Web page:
The main vegetable crops grown are romaine, celery, broccoli, leaf lettuce, Brussels sprouts and sweet corn. These vegetables are sold through Federated CO-OP in Saskatchewan, Alberta and Manitoba. Spring Creek markets to CO-OP through The Prairie Fresh Food Corporation (PFFC). PFFC is made up of 17 Saskatchewan vegetable growers working together to provide a wide array of products.
In 2014, Chelsea was elected secretary/treasurer of the Saskatchewan Vegetables Growers’ Association. Both Chelsea and Dan are passionate about providing a wide variety and consistent supply of fresh vegetables to local markets.
Canada’s Outstanding Young Farmers for 2016 will be chosen at the National Event in Niagara Falls, Ontario from November 29 – December 4, 2016.
May 16, 2016, Simcoe, Ont – Southern Ontario's cool spring is expected to slow asparagus production throughout the region.
Farmers had their first scare after a stretch of warm weather in March led to an early growth. That type of early start is often threatened by cold snaps, which then ruin any growth, explained Bernie Solymar, executive director of Asparagus Farmers of Ontario. READ MORE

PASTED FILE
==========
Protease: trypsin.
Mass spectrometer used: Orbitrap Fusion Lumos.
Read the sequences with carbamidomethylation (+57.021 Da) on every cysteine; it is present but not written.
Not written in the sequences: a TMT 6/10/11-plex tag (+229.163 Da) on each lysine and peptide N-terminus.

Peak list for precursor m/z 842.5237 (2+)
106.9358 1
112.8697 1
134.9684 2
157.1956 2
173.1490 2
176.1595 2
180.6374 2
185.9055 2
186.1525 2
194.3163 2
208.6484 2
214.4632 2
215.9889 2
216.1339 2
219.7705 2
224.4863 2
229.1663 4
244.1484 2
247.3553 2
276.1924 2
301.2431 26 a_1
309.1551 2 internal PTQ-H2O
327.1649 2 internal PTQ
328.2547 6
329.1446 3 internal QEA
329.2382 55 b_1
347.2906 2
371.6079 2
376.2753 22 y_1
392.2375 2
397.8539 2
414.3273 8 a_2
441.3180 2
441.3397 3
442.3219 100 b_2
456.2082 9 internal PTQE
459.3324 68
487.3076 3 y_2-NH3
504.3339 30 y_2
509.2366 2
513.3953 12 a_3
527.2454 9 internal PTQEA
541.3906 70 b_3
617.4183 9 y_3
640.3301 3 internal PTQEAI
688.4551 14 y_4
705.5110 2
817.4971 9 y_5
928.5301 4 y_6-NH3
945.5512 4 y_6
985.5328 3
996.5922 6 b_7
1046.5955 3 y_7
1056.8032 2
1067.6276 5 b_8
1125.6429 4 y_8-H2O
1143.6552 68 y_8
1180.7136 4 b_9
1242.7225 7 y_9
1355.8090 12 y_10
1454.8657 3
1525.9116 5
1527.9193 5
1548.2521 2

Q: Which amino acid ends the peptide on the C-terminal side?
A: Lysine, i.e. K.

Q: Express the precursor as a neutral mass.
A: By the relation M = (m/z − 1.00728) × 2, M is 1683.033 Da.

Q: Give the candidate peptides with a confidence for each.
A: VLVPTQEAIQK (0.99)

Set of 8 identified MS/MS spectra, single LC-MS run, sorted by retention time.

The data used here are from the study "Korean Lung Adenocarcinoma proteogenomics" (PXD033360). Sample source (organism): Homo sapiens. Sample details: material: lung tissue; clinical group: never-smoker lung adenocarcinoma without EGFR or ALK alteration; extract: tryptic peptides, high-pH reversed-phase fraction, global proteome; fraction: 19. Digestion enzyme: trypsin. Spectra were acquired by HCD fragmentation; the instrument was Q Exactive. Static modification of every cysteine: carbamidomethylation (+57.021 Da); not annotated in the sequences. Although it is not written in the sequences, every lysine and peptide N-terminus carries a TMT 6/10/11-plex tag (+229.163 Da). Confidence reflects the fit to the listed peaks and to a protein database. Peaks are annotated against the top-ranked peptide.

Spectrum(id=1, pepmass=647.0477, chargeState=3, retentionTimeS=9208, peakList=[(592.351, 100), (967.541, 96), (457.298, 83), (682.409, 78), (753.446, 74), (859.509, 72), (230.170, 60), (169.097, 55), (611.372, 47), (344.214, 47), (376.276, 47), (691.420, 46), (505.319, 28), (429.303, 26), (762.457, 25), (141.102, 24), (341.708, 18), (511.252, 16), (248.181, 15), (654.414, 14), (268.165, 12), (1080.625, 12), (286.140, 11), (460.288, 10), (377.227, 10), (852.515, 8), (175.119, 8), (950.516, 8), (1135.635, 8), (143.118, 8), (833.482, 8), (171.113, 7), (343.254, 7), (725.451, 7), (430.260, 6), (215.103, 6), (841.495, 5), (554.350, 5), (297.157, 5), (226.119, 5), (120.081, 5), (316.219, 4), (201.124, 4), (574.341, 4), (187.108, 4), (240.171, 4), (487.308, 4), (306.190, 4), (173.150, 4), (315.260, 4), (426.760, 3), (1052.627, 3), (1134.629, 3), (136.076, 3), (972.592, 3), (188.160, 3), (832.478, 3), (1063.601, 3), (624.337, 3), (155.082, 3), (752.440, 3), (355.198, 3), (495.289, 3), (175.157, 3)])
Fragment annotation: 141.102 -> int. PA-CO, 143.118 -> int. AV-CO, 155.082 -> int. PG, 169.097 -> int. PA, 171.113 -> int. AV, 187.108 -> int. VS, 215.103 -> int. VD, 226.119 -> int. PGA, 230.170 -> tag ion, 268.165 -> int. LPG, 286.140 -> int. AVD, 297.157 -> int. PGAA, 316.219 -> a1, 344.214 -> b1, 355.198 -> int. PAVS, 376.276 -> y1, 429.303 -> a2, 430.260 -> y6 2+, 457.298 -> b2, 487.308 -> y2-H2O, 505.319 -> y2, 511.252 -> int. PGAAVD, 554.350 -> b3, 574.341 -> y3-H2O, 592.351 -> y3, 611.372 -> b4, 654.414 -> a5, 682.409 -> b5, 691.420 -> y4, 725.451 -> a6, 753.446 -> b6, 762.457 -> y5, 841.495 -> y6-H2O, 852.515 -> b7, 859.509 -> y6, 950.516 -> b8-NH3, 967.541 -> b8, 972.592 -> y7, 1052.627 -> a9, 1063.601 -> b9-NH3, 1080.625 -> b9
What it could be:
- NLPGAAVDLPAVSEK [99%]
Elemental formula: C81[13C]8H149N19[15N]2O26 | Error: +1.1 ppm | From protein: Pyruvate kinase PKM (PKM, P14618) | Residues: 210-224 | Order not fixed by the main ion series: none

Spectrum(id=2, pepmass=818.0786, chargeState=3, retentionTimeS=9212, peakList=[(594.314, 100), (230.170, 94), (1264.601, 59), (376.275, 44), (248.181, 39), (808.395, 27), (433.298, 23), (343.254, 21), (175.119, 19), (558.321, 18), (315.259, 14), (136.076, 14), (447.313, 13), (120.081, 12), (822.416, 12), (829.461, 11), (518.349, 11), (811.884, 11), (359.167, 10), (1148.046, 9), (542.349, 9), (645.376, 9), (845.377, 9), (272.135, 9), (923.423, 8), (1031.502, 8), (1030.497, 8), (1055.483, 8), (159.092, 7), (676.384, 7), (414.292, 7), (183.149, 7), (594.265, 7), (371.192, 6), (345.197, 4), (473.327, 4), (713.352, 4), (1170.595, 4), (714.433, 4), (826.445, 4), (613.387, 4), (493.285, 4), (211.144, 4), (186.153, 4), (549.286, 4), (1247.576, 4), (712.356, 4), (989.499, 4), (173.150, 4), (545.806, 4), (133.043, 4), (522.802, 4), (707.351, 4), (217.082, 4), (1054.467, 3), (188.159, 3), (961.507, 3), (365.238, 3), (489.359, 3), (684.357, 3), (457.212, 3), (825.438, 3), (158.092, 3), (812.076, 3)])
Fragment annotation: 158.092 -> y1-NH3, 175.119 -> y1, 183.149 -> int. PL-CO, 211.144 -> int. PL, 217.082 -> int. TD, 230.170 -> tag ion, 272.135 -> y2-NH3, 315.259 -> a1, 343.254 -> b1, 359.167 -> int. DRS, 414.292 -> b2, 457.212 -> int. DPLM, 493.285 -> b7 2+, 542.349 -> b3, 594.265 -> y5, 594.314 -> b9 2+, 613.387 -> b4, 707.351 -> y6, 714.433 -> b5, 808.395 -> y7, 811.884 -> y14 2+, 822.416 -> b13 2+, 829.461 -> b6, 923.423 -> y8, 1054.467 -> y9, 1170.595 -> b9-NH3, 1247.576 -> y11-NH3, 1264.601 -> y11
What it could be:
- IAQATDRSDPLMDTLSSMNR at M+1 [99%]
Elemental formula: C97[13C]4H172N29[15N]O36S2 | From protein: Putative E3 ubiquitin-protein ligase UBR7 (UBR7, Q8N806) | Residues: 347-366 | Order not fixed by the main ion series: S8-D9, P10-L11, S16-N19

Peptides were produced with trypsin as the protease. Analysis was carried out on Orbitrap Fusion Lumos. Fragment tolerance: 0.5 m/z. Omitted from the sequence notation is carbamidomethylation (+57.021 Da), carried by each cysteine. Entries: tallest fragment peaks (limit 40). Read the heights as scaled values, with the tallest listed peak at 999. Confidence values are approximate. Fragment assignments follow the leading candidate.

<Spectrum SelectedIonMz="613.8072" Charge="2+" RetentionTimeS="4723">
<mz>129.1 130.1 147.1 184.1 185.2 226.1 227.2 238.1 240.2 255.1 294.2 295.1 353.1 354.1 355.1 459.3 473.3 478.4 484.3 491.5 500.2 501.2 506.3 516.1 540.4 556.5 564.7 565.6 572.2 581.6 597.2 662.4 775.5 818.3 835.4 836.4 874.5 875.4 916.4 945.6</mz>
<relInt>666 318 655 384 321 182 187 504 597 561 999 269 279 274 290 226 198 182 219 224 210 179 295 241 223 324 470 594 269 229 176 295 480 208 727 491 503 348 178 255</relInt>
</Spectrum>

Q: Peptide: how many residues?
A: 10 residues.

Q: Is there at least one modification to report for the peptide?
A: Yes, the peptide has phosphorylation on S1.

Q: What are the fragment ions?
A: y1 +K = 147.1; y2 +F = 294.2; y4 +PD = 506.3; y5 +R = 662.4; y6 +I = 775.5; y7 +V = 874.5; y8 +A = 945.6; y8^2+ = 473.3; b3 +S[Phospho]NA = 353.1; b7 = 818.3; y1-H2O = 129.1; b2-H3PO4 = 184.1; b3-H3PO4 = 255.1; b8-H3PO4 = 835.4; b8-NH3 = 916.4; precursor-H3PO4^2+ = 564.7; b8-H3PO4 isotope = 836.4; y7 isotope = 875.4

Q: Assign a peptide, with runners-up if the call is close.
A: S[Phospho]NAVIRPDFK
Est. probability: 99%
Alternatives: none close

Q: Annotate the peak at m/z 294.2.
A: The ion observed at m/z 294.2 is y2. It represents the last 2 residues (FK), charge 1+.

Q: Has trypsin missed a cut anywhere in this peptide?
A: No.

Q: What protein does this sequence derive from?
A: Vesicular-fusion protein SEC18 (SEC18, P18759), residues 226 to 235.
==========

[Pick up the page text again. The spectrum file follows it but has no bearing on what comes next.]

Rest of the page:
As I write this editorial, the Canadian Food Inspection Agency (CFIA) has issued a recall for a blend of frozen berries and cherries sold exclusively through Costco stores in Ontario, Quebec, New Brunswick, Nova Scotia plus Newfoundland and Labrador. According to the Public Health Agency of Canada, 13 people have contracted Hepatitis A, some becoming sick after eating the frozen fruit.
In light of the recall, Costco Canada is offering free Hepatitis A vaccinations for anyone affected by the product recall.
Why am I sharing this?
Well, also as I write this editorial, the U.S. Food and Drug Administration is gearing up promotion of its Food Safety Modernization Act (FSMA), described as “the most sweeping reform” made to the country’s food safety laws in the past 70 years. And, according to David Gombas – the United Fresh Produce Association’s senior vice-president of food safety – Canadian growers, packers and processors who export produce to the U.S. will be facing the new rules as early as Fall 2016 (see article on page 16).